cross-posted from citizenshipsolutions
Part A is here .
1. What exactly is an S Corporation?
An “S corporation” is a corporation which elects a specific kind of tax treatment under the Internal Revenue Code. It is NOT a type of corporation. Rather it is the “tax treatment” used by a corporation. (A corporation can be incorporated in any state.)
The following tweet referencing an excellent article from Wolters Kluwer explain this point.
About the "S Corp" and @USTransitionTax: 1. The S Corp is a legally formed corporation 2. The S Corp is taxed as a "pass through" entity – meaning the shareholders are taxed as individuals the on profits whether the profits are actually distributed or not. https://t.co/noZJ8lgYM4 pic.twitter.com/beCsOnYhPi
— John Richardson – lawyer for "U.S. persons" abroad (@ExpatriationLaw) November 18, 2018
The first thing to remember is that an S corporation is simply a for-profit corporation that elected to be taxed under Subchapter S of the Internal Revenue Code, making it a “pass-through” entity for tax purposes. It is incorporated under and governed by the same state corporation laws as a corporation that was not eligible for S corporation tax status or whose shareholders chose not to elect that status. Therefore, an S corporation has the same non-tax advantages as a regular corporation. (A regular corporation is also referred to as a C corporation when discussing its tax status because it is taxed under Subchapter C of the Internal Revenue Code).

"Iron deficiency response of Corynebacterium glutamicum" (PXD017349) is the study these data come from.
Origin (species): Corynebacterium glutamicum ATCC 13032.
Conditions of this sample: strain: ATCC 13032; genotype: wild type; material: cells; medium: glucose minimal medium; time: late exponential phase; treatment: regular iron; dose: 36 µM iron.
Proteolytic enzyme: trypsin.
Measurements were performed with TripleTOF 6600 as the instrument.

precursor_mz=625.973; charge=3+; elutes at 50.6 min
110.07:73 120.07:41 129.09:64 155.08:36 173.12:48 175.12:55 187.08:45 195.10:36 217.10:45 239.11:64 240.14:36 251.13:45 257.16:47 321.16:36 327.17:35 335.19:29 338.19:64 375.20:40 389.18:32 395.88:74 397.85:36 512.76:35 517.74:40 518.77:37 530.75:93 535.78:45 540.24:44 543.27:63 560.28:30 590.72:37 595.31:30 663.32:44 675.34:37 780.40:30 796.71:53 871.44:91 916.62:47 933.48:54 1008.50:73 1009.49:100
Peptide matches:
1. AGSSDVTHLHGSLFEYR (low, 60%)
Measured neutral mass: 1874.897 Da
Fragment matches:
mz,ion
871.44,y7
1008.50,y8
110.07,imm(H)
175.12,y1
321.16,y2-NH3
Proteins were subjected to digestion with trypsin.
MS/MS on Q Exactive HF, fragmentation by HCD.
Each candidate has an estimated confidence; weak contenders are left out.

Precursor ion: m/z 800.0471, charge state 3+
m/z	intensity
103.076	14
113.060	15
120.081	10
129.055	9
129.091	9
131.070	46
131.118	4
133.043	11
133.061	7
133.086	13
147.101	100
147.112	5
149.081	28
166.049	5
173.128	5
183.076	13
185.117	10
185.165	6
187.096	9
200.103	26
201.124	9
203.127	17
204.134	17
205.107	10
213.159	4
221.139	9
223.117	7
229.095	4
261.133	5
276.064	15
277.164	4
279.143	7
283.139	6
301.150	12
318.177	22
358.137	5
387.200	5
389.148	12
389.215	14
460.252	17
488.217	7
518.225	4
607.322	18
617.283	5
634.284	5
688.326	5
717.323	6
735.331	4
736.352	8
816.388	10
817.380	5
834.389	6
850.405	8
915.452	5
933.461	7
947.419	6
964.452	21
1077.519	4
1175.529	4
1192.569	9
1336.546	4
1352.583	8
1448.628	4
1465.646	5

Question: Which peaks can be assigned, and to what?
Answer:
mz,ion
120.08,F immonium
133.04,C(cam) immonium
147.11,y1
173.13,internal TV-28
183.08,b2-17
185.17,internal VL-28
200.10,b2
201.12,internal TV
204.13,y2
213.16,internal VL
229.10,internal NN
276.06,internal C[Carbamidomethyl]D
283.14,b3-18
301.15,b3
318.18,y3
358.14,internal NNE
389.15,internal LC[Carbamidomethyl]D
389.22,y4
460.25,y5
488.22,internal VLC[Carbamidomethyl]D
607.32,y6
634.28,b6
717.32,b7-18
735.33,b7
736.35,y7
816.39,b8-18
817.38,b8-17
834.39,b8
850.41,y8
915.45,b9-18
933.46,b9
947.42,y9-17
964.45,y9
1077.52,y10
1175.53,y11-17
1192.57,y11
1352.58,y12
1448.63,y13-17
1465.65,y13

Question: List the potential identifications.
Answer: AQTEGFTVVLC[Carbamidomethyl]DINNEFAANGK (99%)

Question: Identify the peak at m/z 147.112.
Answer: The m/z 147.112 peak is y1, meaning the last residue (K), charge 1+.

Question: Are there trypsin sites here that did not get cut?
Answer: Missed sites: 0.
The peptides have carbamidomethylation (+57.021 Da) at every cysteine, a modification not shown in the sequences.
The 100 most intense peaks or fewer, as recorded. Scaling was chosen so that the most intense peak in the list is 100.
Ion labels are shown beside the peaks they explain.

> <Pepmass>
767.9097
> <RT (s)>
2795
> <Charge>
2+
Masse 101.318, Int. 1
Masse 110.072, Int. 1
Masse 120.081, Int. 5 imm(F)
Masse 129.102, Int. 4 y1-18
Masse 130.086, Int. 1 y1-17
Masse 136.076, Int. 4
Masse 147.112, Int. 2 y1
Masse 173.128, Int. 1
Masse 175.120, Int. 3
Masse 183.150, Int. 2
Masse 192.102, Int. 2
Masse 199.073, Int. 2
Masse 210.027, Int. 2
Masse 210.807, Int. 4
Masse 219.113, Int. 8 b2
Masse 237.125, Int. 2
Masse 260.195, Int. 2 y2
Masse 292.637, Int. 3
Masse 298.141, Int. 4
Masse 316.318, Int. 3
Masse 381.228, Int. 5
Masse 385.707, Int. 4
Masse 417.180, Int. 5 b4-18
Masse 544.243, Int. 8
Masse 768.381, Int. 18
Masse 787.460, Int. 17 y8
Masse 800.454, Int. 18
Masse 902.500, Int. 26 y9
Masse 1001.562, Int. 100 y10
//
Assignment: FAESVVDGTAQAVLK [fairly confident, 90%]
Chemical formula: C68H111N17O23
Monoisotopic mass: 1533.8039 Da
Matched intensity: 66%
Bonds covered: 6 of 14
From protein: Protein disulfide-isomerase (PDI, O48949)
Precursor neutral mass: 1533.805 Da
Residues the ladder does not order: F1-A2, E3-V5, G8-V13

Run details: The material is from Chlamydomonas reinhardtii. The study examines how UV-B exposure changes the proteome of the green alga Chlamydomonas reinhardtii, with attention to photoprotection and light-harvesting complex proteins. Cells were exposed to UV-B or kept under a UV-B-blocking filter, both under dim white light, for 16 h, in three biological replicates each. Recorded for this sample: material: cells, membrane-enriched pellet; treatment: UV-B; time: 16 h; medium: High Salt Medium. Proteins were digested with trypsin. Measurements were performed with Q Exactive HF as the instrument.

Because an S Corporation is a corporation with a specific kind of tax treatment (the profits are passed through to the shareholders), one can say that an S Corporation is really a creation of the Internal Revenue Code (On The Third Day Congress Created The S Corporation).
2. How the requirements of an S Corporation reflect that that S Corps are the “small business corps” of America